“OPEC realized they’re facing an impossible battle — and instead has retreated,” said Matt Smith, director of commodity research at Clipper Data.

Ultimately, OPEC decided the financial pain inflicted by the collapse of crude trumped the benefits of continuing to push out producers like the U.S. that tend to need higher prices.

“OPEC hasn’t been able to slay the dragon that is the U.S. shale boom,” Smith said.

Related: Oil prices skyrocket on OPEC deal

Saudi financial stress

While it is true that OPEC’s strategy did slow American oil production, others agree that OPEC’s price war missed its mark.

Saudi Arabia’s market share battle has “turned out to be a failed experiment,” Michael Tran, commodity strategist at RBC Capital markets, wrote in a recent report.

The price war has “left the Kingdom with little to show for its trouble besides burning through a quarter trillion of FX reserves, rising domestic tensions and a deteriorating market share position,” Tran wrote.

Budget stress brought on by cheap oil has forced Saudi Arabia to jack up gas prices and remove other generous subsidies, shelve projects that has cost jobs and contemplate an ambitious diversification of its broader economy.

Another crash in oil prices would have plunged Saudi Arabia further into the red and threatened the IPO of Saudi Aramco, the kingdom’s crown jewel whose debut as a public company could raise $100 billion.

Related: Saudis believe Trump will unleash America’s economy

OPEC sparks oil price spike

Of course, OPEC does have a number of things to be happy about this week.

It’s clear that OPEC proved it still has the ability to influence the markets in a dramatic fashion. It took three days of closed-door negotiations, but OPEC did cobble together a major deal between rival factions, namely Saudi Arabia and Iran.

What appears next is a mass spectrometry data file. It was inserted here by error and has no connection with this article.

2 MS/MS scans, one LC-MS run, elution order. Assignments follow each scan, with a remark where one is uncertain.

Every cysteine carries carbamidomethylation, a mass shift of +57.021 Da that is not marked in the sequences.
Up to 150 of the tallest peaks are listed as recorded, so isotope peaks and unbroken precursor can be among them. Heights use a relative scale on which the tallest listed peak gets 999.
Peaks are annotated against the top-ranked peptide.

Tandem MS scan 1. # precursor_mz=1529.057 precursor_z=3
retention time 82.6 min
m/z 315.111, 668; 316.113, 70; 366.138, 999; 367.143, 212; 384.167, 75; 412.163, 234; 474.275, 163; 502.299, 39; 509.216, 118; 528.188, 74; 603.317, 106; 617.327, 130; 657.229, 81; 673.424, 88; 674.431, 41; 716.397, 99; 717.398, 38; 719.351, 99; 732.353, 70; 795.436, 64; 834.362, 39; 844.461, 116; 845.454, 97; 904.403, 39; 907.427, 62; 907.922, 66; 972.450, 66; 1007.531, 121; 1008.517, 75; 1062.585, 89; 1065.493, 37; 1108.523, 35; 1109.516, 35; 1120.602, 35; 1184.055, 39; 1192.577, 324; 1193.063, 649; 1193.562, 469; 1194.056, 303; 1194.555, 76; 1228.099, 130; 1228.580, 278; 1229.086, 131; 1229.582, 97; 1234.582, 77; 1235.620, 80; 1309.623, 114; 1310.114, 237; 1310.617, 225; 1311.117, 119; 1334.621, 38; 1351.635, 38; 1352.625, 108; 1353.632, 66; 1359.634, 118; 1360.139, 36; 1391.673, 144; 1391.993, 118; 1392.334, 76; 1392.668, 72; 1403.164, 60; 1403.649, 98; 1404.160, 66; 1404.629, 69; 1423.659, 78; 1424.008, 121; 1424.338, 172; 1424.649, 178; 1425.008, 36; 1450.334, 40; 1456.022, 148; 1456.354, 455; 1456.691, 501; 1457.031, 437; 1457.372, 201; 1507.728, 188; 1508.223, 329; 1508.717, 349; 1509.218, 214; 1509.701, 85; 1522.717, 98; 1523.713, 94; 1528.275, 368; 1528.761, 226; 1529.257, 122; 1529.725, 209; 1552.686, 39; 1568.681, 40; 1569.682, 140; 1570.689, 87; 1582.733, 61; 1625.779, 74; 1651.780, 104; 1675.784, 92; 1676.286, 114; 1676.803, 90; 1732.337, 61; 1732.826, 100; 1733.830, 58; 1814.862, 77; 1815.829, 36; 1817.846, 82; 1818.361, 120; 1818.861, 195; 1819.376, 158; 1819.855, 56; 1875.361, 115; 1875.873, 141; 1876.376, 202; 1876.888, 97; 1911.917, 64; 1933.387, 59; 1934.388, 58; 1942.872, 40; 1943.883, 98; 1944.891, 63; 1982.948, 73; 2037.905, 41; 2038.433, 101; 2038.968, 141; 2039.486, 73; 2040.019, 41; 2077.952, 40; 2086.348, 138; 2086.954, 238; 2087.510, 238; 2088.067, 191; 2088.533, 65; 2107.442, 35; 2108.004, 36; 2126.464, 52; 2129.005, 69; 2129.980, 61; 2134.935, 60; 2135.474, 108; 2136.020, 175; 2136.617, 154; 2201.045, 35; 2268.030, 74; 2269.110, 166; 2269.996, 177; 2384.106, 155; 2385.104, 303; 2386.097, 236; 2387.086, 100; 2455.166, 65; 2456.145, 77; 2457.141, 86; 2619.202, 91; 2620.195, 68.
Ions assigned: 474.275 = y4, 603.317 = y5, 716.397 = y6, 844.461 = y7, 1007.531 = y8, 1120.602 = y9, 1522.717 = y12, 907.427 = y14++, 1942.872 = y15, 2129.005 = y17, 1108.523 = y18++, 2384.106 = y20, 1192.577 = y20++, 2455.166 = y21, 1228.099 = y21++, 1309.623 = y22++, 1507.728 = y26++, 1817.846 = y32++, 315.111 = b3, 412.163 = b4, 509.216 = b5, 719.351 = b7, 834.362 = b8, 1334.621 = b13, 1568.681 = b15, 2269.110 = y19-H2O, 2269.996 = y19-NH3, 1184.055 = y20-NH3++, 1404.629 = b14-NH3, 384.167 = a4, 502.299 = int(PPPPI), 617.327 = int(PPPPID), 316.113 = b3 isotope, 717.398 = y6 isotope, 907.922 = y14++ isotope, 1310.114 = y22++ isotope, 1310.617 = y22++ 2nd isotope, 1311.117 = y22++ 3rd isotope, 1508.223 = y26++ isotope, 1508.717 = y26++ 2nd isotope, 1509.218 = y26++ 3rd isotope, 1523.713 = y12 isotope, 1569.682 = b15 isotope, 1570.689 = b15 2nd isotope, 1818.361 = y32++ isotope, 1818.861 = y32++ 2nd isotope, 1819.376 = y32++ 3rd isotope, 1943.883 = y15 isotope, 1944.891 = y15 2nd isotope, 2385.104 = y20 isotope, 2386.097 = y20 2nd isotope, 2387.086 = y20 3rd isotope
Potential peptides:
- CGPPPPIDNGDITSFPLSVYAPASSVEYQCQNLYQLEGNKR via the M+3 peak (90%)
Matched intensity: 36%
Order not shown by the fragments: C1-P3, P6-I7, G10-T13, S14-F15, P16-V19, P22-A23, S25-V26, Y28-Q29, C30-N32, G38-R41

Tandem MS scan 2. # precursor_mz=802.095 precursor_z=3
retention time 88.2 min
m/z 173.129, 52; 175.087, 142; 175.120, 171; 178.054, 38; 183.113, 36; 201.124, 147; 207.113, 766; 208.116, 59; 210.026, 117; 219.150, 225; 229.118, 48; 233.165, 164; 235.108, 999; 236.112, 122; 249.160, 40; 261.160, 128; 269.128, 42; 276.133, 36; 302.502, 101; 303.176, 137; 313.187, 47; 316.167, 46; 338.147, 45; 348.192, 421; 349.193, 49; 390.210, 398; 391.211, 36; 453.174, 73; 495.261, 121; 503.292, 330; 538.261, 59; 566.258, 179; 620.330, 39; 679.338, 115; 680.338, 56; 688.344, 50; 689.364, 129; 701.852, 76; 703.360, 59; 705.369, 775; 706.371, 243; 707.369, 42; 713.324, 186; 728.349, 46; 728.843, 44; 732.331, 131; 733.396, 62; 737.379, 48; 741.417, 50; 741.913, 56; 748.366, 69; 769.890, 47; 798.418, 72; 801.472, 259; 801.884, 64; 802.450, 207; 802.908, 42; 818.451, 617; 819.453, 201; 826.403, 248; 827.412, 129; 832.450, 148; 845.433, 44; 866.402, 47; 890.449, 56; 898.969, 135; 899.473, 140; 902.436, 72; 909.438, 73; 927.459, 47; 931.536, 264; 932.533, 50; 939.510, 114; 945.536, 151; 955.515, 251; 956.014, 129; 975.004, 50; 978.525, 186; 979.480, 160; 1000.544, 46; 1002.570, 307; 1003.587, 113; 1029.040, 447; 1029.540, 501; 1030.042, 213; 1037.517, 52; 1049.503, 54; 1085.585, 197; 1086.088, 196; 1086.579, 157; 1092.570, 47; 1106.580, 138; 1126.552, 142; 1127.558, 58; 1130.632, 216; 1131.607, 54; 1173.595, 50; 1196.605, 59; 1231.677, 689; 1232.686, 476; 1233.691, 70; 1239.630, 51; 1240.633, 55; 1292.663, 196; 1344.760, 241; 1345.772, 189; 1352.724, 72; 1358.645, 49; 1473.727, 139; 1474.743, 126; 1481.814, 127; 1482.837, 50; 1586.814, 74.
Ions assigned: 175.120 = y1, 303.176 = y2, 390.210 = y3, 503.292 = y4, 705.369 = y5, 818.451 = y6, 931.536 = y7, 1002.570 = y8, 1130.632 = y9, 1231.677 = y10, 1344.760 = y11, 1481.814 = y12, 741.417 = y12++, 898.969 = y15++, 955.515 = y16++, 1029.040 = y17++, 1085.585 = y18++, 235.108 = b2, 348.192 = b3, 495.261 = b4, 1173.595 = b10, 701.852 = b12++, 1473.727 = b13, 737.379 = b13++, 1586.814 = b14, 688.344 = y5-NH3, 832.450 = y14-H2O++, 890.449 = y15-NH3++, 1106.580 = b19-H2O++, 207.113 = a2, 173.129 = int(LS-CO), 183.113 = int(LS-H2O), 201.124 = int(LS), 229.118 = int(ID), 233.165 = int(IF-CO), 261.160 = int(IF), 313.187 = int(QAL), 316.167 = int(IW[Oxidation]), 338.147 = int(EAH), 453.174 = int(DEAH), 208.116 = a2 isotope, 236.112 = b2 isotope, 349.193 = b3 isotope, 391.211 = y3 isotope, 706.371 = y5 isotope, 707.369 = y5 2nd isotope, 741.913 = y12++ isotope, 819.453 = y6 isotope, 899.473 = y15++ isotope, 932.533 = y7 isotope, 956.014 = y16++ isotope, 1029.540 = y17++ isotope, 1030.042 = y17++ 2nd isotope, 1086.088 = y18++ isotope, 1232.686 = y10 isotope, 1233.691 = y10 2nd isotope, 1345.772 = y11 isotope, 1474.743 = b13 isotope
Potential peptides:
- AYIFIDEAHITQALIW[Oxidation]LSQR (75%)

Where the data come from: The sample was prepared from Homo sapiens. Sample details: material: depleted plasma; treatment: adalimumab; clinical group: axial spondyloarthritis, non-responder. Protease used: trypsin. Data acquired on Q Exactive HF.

OPEC should also be happy about the 13% spike in oil prices in the two days since the meeting in Vienna.

“The relevance of OEPC as an organization has strengthened significantly,” JBC Energy wrote in a note, calling the Vienna meeting “well-staged.”

Jason Bordoff, a Columbia University professor and former Obama energy adviser, said OPEC was able to “restrain” U.S. shale and “succeeded in cutting investment” in high-cost supply.

But the latest oil rally helps U.S. producers, too. That’s why shares of U.S. oil companies like Hess(HES) and ConocoPhillips (COP) skyrocketed on Wednesday.

“This was an extremely bullish production decision,” Jason Schenker, president of Prestige Economics, wrote in a report that oil could rise to $60 a barrel soon.

Investors are clearly betting the OPEC agreement, if it’s adhered to by self-interested members, will help fix the epic supply glut that caused prices to collapse in the first place.

Fitch Ratings predicted the deal “should help accelerate” the ongoing rebalancing in the market and raises the odds of a “more rapid” recovery in prices.

Sign up for CNNMoney’s morning market newsletter: Before The Bell

OPEC fails to wipe out U.S. shale

At the end of the day, the U.S. oil boom has fared much better than feared when OPEC launched the price war two years ago. The U.S. pumped 8.6 million barrels per day in September, down by 1 million from the peak of April 2015, yet just shy of the average level of 2014.

In other words, domestic oil output has dropped — but not fallen off a cliff.

“They weren’t able to wipe out shale. OPEC has to face the new reality that shale is going to be there,” said Thomas O’Donnell, a senior energy analyst at Wikistrat.

And many anticipate shale will emerge as one of the biggest winners from the OPEC decision.

Rystad Energy predicted on Thursday that the OPEC deal should allow non-OPEC shale oil production to rise by 1 million barrels per day in 2018.

While dozens of U.S. oil companies have succumbed to bankruptcy, the ones that have survived have been forced to become vastly more efficient. By cutting excess costs and rolling out new technology, these frackers are much more competitive than just a few years ago.

“U.S. producers are now able to pump more for less. That’s saved their bacon,” said ClipperData’s Smith.